It’s that time of year! Teachers all over the country are interviewing for a new position. Maybe you’re a first year teacher, excited to get into your first classroom and wondering what grade level you will teach. Or maybe you’re more experienced and just looking for a change in environment. Either way, you are likely dreading the teacher interview process and thinking about how you can make the best impression possible to increase your chances of securing your dream job.
I have a lot of experience in the teacher interview department. In my 5 years of teaching, I’ve worked at 3 different schools. The job hunting process is no stranger to me! So, to help out anyone who might be wondering what some common teacher interview questions are, or how to stand out when you have no experience, I’ve compiled a list of some of my best job interview tips for teachers.
Preparing for a Teacher Interview
Before you ever set foot into that conference room where you will hold your first job interview, set aside some time to prepare ahead of time. Come up with an answer to some common interview questions (which I’ll get to in a minute), select your outfit, and do a little background research on the school you’re interviewing for. A little story about that…
Do Your Research
After my second year of teaching, the private school I was working at closed permanently. Everyone was looking for new jobs and one of my coworkers had an interview at a school with several openings. He told me about it because he knew that I was still looking and wanted to stay in private school. He ended up not even having his interview at that school since he got hired at his first choice before it happened, but I still applied and scheduled an interview.
One of the very first questions the principal asked me was, “Why do you want to teach at our school?” So I talked about how I’ve taught at a private school and public school, and gave the reasons why I was looking to stay in a private school. I went on and on and on about private schools…and when I finished, she said,
“That’s great! We are actually not a private school, we’re a charter school.”
I was mortified!!! And I knew I had blown the interview at that point. My former coworker had told me it was a private school, but I should have done my own research prior to interviewing at this school.
I actually did end up getting that job, and working there for 3 years, and it was a wonderful experience and opportunity. But I still always go back to that moment and realized I should have read up on the school before interviewing so I didn’t look like a complete idiot in my interview.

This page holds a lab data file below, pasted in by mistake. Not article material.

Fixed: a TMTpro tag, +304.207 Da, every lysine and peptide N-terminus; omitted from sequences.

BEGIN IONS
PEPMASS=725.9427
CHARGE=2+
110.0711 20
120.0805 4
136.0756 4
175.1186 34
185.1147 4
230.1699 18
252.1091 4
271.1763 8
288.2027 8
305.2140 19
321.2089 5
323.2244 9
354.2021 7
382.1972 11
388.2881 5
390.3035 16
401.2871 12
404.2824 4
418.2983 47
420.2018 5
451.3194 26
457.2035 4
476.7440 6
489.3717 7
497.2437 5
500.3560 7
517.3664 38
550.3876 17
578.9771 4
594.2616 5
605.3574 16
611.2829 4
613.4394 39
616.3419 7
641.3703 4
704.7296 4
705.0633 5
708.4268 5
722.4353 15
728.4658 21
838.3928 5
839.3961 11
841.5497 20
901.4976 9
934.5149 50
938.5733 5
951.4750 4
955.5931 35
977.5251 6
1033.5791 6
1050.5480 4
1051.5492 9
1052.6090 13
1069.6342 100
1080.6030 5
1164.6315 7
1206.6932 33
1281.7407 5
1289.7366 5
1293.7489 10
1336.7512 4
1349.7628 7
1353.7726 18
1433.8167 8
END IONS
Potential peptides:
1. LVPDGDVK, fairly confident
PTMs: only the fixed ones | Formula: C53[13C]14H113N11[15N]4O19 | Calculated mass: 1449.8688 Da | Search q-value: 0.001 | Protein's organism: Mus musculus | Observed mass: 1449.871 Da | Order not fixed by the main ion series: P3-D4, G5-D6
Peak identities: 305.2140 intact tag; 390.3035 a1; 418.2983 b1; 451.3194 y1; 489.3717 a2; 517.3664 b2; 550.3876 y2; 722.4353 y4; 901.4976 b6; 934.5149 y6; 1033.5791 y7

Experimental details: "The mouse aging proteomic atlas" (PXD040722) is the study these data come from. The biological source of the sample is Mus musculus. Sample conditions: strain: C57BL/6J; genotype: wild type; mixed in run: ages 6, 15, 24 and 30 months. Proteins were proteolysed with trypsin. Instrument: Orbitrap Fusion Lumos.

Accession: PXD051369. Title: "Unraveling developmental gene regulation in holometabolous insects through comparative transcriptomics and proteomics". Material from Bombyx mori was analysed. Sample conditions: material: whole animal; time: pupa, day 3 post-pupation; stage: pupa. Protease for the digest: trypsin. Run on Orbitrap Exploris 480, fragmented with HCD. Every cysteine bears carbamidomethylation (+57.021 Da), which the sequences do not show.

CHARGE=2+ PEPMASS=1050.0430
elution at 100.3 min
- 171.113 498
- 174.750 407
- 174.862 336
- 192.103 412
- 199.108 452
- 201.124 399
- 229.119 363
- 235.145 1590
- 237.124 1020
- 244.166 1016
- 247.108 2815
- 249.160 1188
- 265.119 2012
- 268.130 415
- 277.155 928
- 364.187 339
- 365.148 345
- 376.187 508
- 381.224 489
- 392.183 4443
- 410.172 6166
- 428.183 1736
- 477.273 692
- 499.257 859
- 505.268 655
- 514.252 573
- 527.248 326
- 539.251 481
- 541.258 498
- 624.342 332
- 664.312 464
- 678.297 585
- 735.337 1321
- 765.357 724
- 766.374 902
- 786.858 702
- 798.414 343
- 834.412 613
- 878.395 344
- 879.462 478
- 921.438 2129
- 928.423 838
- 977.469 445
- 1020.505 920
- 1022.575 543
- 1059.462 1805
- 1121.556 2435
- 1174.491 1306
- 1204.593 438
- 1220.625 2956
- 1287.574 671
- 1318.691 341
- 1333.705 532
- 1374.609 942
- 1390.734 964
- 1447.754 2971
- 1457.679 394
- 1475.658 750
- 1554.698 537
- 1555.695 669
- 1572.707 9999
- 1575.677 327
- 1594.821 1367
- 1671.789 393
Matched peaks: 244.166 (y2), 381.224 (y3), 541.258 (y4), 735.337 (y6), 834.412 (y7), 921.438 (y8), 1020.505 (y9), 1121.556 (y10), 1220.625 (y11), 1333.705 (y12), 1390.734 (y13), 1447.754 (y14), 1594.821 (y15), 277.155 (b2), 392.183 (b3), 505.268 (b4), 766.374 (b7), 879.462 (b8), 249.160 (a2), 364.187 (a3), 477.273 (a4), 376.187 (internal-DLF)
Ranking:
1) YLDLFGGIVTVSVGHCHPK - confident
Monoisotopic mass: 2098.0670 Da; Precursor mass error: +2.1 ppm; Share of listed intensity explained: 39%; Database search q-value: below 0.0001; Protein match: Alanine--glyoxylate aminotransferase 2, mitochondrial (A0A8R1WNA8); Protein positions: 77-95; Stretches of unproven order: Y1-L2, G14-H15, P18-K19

Choose Your Outfit
There’s a little bit of mixed information out there on what’s appropriate to wear to a teacher interview. Some schools’ dress code for teachers is pretty casual (jeans everyday), while others are a lot more formal. Many lie somewhere in between – such as jeans on Fridays only, and the rest of the week is more business casual. If you are able to find out the school’s dress code before your interview, that can be helpful.
However, I say play it safe – dress a little more professionally than you would on a normal day of teaching. Even if the dress code is super casual, what can dressing nicer hurt? I’m not talking suit and tie, or even necessarily high heels…but maybe some nice slacks and a pretty blouse. Or a pencil skirt with a feminine top. For guys, slacks and a collared button-down with a tie. You certainly don’t need to go TOO formal – most teachers aren’t dressing in full business attire all the time – but you still want to look professional and put together.
Common Teacher Interview Questions
Another thing you want to do prior to your interview is have an answer to some common interview questions. I’ve compiled my own list below of questions that I find commonly come up in job interviews, especially for teachers, along with a quick tip on the best way to answer (based on my experience). I encourage you to research further and look at other lists of questions as well so you are well-prepared!
- Tell me a little about yourself. – I hate this question, because it isn’t a question. And it’s so vague and broad! This is a good time to talk a little bit about your experience and why you became a teacher. Show them that you are passionate about this career! Don’t give your whole life story, although that can be tempting. This isn’t the time to overshare – keep it short and to the point.
- What is your classroom management strategy/how will you handle discipline in the classroom? – This question will almost certainly come up. Have a plan. It might entirely change once you get into your classroom and meet your students (because of course there’s no one size fits all for classroom management), but come up with a baseline plan. You might ask (or try to find out ahead of time) if the school has a policy on discipline and emphasize that you would follow that. Administrators also like to hear things like “parent communication,” “building relationships with students,” “talking to students about their behavior and discussing better choices.” Things like that.